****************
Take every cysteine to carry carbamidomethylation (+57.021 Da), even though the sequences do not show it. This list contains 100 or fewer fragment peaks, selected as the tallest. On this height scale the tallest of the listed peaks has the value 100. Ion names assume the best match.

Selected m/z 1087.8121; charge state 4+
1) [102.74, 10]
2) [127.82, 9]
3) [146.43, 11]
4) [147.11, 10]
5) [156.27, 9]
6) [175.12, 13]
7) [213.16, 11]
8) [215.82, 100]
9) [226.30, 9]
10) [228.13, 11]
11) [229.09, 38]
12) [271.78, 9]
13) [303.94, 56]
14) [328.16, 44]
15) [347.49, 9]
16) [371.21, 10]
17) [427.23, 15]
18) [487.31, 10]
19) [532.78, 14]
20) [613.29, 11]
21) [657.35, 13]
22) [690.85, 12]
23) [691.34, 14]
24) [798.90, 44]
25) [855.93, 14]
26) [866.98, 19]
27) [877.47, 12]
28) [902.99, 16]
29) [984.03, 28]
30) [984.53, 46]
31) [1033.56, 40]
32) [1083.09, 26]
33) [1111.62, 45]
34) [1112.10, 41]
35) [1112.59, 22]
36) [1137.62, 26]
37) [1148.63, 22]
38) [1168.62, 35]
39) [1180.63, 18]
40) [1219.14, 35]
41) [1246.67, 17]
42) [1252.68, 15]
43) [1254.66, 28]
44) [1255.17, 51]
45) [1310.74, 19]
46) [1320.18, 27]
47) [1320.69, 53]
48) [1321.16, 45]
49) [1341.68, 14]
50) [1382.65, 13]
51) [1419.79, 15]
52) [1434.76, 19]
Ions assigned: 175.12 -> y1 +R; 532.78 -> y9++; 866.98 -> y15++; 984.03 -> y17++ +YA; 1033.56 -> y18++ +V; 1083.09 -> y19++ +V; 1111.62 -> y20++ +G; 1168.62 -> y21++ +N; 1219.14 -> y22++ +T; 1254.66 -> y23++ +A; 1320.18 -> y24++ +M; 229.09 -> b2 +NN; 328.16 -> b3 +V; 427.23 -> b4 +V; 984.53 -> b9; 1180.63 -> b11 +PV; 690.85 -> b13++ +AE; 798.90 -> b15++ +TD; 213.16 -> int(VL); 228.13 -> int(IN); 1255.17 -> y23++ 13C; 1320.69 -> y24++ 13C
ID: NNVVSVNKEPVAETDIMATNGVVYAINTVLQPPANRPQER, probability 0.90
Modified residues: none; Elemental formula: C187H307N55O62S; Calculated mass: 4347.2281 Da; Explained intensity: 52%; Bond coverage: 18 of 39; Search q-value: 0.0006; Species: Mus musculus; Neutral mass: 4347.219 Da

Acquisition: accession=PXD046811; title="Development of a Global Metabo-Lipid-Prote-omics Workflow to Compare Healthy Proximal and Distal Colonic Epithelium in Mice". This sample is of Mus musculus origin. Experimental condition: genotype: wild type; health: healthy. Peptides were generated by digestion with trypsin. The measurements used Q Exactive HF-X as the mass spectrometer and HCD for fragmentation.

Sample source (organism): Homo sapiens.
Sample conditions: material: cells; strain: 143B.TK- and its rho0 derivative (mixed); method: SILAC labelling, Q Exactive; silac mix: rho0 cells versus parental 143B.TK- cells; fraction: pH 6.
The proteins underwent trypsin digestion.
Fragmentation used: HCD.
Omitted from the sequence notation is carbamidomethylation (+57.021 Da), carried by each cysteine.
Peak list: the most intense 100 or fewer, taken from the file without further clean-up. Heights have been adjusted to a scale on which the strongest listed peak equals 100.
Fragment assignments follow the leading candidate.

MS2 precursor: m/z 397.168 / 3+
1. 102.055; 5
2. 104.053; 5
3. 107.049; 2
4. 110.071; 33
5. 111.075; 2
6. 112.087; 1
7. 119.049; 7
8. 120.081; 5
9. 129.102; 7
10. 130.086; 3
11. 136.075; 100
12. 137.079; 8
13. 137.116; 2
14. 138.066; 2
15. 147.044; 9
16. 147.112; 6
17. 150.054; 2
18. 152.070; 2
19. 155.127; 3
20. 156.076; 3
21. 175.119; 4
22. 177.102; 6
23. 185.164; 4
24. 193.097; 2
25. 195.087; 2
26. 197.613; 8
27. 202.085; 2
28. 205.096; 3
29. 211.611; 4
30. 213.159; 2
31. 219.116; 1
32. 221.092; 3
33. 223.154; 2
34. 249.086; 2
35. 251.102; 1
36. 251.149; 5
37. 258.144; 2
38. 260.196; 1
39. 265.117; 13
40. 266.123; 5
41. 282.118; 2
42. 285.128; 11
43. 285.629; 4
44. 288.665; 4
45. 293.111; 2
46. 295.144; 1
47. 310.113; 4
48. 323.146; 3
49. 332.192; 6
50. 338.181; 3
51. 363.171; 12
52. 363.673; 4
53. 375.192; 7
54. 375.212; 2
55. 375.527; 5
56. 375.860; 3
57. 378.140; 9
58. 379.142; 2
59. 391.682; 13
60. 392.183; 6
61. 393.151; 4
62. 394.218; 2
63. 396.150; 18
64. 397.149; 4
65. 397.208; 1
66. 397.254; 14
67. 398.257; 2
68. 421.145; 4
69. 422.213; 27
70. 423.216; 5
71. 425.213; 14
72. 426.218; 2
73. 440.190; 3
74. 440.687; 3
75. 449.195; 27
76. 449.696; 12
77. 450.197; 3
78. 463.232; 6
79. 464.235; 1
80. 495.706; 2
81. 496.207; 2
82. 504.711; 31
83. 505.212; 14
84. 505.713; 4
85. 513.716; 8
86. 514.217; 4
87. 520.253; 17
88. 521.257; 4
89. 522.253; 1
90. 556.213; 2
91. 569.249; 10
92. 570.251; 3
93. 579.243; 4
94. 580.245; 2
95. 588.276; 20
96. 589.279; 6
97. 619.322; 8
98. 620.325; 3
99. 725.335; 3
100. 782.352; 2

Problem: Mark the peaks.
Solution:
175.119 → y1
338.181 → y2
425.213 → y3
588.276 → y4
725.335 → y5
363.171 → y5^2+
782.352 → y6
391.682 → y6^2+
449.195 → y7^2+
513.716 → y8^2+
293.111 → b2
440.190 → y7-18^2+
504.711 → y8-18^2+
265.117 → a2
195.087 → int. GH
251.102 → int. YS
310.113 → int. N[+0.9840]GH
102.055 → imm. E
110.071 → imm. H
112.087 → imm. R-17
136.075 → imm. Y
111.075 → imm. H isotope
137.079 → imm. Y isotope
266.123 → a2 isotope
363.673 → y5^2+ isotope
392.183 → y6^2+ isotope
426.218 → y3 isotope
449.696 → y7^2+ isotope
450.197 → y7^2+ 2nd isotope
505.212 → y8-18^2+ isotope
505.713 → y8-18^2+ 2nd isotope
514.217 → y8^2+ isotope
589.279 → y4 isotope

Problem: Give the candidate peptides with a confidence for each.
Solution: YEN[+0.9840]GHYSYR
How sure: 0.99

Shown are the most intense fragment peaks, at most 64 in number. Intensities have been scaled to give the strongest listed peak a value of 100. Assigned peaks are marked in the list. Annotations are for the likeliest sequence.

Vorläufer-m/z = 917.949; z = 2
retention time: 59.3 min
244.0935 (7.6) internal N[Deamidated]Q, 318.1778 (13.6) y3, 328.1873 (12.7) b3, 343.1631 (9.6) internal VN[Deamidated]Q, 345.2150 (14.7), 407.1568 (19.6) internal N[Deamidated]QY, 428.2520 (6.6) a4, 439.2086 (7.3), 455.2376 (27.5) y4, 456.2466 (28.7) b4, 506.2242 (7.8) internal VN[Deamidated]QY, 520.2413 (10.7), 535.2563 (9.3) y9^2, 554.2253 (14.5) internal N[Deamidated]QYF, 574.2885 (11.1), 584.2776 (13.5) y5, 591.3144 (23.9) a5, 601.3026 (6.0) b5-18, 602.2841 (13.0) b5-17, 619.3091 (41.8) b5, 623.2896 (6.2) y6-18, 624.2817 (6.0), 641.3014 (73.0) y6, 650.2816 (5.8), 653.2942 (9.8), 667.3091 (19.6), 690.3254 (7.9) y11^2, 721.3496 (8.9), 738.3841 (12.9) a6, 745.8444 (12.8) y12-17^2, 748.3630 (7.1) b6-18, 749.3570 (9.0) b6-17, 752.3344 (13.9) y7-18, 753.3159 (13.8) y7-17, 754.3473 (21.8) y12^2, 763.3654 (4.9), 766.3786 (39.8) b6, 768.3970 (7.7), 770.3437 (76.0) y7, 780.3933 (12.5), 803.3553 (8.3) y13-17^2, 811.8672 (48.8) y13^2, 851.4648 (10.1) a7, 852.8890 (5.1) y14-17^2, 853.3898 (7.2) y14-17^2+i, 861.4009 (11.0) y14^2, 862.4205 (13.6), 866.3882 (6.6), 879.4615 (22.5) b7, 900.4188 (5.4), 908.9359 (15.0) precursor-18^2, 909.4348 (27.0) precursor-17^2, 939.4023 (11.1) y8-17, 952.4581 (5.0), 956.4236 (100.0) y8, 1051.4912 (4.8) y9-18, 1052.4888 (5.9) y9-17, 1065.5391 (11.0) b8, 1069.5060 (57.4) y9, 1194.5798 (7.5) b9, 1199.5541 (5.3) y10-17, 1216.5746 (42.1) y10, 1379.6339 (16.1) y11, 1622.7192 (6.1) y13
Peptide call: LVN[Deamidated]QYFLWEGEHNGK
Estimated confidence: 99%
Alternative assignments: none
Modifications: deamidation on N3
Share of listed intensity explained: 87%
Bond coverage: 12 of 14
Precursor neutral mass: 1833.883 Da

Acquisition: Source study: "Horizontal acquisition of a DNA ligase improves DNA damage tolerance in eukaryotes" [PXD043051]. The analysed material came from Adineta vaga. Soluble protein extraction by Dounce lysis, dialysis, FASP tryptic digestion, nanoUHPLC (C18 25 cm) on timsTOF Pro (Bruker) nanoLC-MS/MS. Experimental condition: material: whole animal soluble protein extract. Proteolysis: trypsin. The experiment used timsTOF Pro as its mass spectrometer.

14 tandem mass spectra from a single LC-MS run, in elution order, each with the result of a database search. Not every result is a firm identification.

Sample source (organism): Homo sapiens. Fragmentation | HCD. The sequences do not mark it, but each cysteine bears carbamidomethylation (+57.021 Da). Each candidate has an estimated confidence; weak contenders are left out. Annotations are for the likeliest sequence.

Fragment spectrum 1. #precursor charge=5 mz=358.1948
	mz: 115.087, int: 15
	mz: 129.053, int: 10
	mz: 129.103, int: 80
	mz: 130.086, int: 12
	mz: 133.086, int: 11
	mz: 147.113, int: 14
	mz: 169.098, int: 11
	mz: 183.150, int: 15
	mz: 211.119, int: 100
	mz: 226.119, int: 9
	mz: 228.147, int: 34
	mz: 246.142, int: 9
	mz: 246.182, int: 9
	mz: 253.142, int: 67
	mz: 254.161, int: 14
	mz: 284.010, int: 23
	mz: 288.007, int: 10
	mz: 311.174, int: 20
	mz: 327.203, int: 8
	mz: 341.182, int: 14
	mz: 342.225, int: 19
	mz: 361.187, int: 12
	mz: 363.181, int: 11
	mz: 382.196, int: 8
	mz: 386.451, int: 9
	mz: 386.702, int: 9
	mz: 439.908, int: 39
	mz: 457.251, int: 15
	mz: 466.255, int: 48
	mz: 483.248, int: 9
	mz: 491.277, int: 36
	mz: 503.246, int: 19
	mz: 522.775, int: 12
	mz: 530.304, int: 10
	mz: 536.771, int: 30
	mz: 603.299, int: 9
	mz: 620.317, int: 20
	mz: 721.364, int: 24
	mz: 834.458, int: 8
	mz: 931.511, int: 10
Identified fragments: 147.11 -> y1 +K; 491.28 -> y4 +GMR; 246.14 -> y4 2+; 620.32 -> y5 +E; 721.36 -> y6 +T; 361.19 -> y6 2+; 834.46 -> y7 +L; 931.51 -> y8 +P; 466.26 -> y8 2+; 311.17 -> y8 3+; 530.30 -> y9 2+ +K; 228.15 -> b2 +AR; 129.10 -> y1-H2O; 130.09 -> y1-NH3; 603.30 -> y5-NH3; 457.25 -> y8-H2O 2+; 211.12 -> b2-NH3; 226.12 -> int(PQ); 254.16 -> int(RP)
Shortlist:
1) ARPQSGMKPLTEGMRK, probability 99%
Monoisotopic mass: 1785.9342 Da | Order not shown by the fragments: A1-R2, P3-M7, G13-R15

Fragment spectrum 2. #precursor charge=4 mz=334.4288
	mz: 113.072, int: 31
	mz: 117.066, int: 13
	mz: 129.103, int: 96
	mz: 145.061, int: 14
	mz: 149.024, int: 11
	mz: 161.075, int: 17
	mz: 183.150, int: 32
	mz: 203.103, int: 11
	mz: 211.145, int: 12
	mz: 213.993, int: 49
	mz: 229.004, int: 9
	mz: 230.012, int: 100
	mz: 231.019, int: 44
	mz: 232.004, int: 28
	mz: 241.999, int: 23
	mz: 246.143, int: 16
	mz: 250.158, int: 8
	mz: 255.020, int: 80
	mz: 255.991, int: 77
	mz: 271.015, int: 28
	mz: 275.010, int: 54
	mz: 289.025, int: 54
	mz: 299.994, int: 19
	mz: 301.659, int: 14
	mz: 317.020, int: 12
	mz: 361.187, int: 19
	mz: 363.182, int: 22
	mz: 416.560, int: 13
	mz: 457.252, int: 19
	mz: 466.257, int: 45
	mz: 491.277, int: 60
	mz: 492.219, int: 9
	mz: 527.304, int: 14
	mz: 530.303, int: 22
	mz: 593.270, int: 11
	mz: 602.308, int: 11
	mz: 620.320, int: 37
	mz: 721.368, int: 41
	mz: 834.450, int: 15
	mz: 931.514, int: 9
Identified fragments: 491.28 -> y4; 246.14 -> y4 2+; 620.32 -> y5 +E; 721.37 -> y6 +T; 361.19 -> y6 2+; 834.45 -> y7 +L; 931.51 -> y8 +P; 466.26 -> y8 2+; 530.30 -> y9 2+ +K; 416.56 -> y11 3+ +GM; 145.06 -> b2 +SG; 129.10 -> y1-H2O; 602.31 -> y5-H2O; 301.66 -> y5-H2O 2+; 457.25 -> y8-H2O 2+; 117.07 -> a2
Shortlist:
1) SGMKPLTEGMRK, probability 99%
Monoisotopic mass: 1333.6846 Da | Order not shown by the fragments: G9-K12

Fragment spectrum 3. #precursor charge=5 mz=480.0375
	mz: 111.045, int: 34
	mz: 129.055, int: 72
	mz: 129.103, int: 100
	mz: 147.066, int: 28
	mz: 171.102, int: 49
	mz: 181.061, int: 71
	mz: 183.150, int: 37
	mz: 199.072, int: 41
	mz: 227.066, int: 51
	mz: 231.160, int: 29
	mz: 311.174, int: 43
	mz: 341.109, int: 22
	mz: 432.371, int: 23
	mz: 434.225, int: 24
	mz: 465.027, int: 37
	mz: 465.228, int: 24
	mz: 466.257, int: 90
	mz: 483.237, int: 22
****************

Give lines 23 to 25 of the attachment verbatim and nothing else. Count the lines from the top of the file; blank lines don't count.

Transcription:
21) [657.35, 13]
22) [690.85, 12]
23) [691.34, 14]